Thursday, September 24, 2009

Get Your Earbuds Ready to Groove

So I may have alluded to the fact that I've been playing with a band recently. Well. We don't have a name yet, but we're close, I think. In the meantime, I can tell you who's in it:

Ethan -- the mastermind...vox/guitars/computers
Amanda -- the cellist...she works with Ethan's wife
Ashley -- the violist with the mostest...she's the one who knew Ethan and got us involved
Theresa -- the violist who is playing violin and rockin' it
Me -- violin

As for the super exciting part of this post, here it is:

Part of our demo...let me show you it!

Side of Life

This one is called "Side of Life." Ethan wrote it. The strings you hear were recorded last night. Enjoy!

Thursday, September 17, 2009

Wikipedia Prevents Me From Taking Myself Too Seriously

This was going to be a navel-gazing post about self-actualization, and how I've always wanted to do certain things, and how I just decided to go ahead and do them, and how much happier I am as a person because I just went for it. But I wanted to make sure I meant the right thing when I said "self-actualization" (I was pretty close, actually) so I looked it up.

I'm not sure how visible this picture will be, so I will explain: it's a screenshot from the Wikipedia page for self-actualization. Some jokesters have renamed this first section "Self-actualization in Degeneres' Theory." It's not some scientist named Degeneres. It's Ellen Degeneres. Some hilarious fan changed Wikipedia to reflect Ellen Degeneres's theory of self-actualization, which is (as indicated by the purple arrow), "Just dance!"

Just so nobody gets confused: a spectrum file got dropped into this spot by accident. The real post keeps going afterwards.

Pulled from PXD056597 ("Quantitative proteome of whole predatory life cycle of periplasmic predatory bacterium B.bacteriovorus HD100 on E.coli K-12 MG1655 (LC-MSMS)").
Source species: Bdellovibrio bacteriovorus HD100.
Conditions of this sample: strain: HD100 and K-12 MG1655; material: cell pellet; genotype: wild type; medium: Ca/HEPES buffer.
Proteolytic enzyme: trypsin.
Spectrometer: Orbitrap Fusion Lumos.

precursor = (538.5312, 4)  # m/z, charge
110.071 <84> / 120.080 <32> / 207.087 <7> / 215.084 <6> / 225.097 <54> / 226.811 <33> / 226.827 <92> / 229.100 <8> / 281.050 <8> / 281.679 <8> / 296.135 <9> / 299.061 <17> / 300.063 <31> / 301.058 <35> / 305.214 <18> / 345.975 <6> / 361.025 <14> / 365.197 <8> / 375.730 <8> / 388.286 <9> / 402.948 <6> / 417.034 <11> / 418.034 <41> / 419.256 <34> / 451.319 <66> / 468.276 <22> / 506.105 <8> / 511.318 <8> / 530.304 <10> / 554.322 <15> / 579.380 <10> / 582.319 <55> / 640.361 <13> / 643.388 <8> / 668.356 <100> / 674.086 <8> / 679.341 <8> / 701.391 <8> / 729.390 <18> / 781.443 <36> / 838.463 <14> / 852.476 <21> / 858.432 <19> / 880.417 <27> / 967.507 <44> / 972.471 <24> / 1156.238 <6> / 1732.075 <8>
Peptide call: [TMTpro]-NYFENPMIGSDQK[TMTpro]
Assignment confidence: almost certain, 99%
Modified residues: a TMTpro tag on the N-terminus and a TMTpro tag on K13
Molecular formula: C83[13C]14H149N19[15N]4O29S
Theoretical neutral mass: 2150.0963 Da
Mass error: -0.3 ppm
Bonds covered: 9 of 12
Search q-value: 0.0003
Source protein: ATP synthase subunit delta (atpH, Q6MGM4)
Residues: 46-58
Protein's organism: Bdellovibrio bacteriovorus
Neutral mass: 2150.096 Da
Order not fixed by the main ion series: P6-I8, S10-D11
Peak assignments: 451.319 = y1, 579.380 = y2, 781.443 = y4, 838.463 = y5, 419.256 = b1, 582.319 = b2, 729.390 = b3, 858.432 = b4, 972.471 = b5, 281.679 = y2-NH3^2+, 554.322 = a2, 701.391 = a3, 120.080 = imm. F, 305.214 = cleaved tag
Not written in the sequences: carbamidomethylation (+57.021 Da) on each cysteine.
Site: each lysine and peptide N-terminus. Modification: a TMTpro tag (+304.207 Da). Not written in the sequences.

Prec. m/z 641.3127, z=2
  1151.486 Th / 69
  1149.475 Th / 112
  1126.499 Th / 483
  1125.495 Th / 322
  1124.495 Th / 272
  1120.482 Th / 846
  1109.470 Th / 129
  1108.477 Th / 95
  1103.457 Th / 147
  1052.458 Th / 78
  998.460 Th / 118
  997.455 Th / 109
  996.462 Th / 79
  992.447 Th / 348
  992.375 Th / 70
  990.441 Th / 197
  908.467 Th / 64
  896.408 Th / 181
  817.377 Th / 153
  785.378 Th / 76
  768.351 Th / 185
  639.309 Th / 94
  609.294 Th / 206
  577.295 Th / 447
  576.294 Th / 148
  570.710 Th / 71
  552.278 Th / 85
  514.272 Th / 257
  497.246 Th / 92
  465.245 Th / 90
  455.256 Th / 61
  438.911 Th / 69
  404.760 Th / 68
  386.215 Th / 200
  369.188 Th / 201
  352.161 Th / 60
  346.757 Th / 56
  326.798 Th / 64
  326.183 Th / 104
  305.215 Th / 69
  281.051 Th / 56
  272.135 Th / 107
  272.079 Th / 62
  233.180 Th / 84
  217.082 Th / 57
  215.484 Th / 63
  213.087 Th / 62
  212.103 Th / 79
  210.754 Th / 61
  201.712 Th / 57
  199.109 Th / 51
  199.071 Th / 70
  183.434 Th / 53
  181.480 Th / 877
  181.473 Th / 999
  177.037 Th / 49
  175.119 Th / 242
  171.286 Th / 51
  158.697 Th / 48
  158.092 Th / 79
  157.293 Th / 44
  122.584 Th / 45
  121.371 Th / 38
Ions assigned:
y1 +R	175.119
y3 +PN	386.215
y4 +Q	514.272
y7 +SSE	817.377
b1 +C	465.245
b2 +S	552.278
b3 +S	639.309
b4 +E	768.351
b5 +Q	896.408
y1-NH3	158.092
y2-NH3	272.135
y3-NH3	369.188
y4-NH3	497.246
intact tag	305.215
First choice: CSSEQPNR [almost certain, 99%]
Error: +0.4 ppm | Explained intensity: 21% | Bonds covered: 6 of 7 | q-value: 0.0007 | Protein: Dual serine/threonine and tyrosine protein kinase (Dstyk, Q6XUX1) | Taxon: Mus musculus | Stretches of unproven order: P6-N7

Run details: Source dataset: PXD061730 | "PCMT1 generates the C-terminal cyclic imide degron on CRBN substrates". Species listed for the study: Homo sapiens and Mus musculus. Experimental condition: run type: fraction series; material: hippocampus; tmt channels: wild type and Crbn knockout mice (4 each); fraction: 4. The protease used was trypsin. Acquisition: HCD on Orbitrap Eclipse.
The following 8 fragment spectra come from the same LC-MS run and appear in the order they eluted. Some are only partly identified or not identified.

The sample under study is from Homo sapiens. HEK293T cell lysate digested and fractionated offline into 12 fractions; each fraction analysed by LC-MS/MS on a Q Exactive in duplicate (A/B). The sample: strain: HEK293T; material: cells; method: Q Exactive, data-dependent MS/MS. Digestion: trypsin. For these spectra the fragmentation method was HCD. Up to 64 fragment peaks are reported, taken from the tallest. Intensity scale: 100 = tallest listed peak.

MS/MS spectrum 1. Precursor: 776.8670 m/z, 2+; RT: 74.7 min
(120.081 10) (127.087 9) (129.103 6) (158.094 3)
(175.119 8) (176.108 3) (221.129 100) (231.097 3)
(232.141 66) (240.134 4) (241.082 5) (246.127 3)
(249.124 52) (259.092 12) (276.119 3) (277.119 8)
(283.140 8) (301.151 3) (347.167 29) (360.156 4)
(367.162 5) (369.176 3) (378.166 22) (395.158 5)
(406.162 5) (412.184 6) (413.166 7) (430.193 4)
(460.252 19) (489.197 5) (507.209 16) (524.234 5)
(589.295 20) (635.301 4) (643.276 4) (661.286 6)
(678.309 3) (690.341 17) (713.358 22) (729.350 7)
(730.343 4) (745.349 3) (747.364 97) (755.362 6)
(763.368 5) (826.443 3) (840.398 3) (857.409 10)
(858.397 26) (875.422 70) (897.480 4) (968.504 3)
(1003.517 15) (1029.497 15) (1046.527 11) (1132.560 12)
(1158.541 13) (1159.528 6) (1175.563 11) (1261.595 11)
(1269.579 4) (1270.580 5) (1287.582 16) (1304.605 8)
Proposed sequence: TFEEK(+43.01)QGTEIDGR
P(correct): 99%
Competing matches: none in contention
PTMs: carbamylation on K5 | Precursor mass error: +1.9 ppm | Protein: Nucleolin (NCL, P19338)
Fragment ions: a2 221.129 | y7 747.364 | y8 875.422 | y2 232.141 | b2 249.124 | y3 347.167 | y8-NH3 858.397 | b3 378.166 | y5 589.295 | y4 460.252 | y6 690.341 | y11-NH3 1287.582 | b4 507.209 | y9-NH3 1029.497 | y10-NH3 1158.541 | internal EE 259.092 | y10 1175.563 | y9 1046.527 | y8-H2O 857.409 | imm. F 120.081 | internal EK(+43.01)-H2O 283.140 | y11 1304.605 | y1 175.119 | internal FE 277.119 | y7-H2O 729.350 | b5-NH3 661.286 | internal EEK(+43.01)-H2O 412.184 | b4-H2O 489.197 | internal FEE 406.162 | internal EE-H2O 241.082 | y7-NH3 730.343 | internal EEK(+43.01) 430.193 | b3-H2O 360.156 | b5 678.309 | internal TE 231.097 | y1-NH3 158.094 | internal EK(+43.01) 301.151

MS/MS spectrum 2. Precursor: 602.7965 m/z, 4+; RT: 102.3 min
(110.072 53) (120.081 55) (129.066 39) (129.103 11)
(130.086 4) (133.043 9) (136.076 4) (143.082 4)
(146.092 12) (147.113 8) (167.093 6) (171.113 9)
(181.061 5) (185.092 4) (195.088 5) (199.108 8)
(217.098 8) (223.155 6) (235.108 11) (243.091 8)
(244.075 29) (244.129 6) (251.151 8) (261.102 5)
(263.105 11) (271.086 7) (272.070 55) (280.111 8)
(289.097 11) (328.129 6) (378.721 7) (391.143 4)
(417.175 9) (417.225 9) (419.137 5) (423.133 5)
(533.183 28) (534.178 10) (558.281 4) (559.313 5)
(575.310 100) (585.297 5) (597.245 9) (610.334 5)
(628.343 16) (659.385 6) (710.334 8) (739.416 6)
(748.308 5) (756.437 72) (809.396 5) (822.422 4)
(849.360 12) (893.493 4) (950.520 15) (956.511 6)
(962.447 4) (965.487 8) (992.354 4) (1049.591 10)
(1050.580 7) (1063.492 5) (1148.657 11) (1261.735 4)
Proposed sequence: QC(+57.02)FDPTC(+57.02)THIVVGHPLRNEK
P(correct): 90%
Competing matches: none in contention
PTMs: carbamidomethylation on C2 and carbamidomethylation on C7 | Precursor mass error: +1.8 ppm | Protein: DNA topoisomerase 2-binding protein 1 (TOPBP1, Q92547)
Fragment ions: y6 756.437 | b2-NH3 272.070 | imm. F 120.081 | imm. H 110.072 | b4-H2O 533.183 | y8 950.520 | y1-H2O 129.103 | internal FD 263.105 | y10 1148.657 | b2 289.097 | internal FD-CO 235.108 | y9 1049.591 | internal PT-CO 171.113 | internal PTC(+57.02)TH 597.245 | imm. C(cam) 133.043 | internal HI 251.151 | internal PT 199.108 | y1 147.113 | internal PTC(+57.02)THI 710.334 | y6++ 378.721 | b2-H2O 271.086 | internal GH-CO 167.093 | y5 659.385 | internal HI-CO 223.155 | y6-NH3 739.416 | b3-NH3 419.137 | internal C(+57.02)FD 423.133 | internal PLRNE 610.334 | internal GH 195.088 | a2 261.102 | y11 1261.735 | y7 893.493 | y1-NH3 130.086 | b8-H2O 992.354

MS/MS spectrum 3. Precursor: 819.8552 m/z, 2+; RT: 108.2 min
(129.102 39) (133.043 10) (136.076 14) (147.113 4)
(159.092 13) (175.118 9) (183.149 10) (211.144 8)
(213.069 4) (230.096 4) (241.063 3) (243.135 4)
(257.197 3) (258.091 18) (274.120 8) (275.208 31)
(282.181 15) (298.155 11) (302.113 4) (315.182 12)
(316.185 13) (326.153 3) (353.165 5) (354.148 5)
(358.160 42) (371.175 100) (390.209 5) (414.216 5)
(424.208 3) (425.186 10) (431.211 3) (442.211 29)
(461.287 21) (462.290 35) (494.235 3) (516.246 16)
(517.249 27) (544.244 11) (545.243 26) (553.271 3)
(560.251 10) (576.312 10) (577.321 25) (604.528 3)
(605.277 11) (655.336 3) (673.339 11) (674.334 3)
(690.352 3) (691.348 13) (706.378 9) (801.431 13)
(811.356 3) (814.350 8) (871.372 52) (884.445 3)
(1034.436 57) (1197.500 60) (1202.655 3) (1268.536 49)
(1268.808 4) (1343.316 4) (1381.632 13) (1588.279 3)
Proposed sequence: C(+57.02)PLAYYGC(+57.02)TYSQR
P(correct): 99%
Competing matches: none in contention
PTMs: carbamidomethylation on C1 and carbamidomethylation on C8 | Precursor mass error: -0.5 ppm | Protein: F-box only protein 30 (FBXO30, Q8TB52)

It may be historically inaccurate, but I like it.

Sunday, September 13, 2009

Beethoven Festival Was Beethoven-y

The Washington Sinfonietta's Beethoven festival concert has come and gone. It was good! It was a relief, really...that last movement of the symphony was HARD. I mean, it's not technically that difficult...until you play it as fast as the conductor wants it. My arm still sort of feels like it's going to fall off!

There were mixed feelings among my friends about the piano concerto. They really got into the bombast and showy fun of the Egmont overture, and it's hard to argue with a Beethoven symphony: they don't call these things "classical music" for nothing. The concerto, however, bucked expectations. The listeners said that they thought they knew where it was going, and all of the sudden, it veered off into something else. The change, they thought, was not altogether welcome. I found that it had a lot of repetition, but not necessarily productive repetition.

Afterward, we tried to hit up Palette, the restaurant attached to the Madison hotel, for some food and drink. Palette, unfortunately, was closed. However, they sat us in the lobby/lounge area of the Madison and served us from Palette's bar menu. The fried oysters were revelatory (sorry, no photos, but they weren't much to look at anyway), and they also had a mixed plate of small sandwiches (burgers, duck with provolone, and crab salad) and sweet potato fries that were all delightful.

The highlight may have been the cocktail I had, the Park Avenue: